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United States Department of Agriculture

Agricultural Research Service

Research Project: INTEGRATED ASSESSMENT AND ANALYSIS OF PHYSICAL LANDSCAPE PROCESSES THAT IMPACT THE QUALITY AND MANAGEMENT OF AGRICULTURAL WATERSHEDS

Location: Watershed Physical Processes Research Unit

Title: Erosion by water: vegetative control

Authors
item Dabney, Seth
item Gumiere, Silvio -

Submitted to: Encyclopedia of Environmental Management
Publication Type: Book / Chapter
Publication Acceptance Date: January 23, 2012
Publication Date: March 1, 2013
Citation: Dabney, S.M., Gumiere, S.J. 2013. Erosion by water: vegetative control. Encyclopedia of Environmental Management. S.E. Jorgensen, ed. Taylor & Francis: New York, II:1036-1043.

Interpretive Summary: This review article describes how vegetation controls erosion. Vegetation controls erosion by dissipating the erosive forces of rainfall and runoff (erosivity - the strength of the forces causing erosion) and by reducing the susceptibility of soil to erosion (erodibility - how easily soil can be detached and transported). Vegetation alters the increases the amount of rainfall that soaks into the soil or is retained on the wet vegetation, and decreases the amount that runs off the land and may cause soil erosion and carry sediment. Vegetation also reduces the erosive forces by absorbing raindrop kinetic energy and by slowing runoff velocity. Vegetation reduces soil erodibility by increasing the formation of erosion-resistant aggregates, by binding aggregates together with roots, and increasing the soil's capacity to absorb water. Vegetation may cover the entire soil surface, as with crops, cover crops, or forests; or it may be limited to specific critical areas, as with various types of conservation buffers. This chapter reviews the mechanisms and processes by which vegetation reduces soil erosion by water, with emphasis on vegetative buffers.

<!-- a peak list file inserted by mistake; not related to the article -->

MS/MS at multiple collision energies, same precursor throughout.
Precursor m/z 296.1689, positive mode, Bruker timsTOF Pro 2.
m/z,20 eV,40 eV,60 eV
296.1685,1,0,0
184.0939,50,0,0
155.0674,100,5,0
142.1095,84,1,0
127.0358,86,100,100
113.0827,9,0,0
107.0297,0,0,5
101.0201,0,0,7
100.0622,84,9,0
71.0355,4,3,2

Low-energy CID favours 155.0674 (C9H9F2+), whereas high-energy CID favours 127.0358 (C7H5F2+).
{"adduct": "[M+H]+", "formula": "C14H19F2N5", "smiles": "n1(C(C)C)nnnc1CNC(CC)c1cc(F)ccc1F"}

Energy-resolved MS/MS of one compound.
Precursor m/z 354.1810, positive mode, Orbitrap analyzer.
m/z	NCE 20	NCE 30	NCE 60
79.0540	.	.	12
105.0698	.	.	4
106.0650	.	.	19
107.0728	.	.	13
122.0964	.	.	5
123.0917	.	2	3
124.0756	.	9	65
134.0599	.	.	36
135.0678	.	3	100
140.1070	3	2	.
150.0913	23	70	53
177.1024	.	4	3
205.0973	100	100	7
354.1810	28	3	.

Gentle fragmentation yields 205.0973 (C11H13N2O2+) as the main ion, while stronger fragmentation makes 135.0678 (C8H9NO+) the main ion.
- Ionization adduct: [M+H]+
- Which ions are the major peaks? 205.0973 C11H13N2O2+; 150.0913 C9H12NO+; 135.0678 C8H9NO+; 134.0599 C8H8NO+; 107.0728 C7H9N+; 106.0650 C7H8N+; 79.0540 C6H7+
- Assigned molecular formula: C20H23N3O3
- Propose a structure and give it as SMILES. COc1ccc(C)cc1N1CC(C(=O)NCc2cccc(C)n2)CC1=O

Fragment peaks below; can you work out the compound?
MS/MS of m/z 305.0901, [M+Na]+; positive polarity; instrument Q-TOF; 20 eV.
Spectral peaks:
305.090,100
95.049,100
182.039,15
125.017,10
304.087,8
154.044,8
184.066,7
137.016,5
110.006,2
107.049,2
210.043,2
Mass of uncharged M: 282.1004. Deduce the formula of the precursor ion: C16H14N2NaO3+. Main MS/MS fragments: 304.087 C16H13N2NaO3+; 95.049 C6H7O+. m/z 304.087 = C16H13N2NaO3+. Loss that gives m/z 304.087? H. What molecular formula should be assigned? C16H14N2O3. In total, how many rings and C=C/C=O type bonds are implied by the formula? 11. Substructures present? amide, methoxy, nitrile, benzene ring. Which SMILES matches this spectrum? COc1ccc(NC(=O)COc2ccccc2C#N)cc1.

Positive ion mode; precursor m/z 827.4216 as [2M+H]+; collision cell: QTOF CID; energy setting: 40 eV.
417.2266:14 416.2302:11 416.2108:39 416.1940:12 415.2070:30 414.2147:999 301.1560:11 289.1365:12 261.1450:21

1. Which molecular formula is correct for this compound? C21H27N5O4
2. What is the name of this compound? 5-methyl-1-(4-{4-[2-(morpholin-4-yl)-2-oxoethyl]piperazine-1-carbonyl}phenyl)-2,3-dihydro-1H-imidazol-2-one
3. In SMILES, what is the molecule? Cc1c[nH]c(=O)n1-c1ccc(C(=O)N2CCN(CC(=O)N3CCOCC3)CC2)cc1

Technical Abstract: Vegetation controls erosion by dissipating the erosive forces of rainfall and runoff (erosivity - the strength of the forces causing erosion) and by reducing the susceptibility of soil to erosion (erodibility - how easily soil can be detached and transported). Vegetation alters the partitioning of rainfall between the amount that soaks into the soil, the amount retained on the wet vegetation, and the amount that runs off the land and may cause soil erosion. Vegetation reduces the erosive forces by absorbing raindrop kinetic energy, by reducing the runoff volume, and by slowing runoff velocity. Vegetation reduces soil erodibility by increasing the formation of erosion-resistant aggregates, by binding aggregates together with roots, and increasing the soil's capacity to absorb water. Vegetation may cover the entire soil surface, as with crops, cover crops, or forests; or it may be limited to specific critical areas, as with various types of conservation buffers. This chapter reviews the mechanisms and processes by which vegetation reduces soil erosion by water, with emphasis on vegetative buffers.

Last Modified: 7/28/2014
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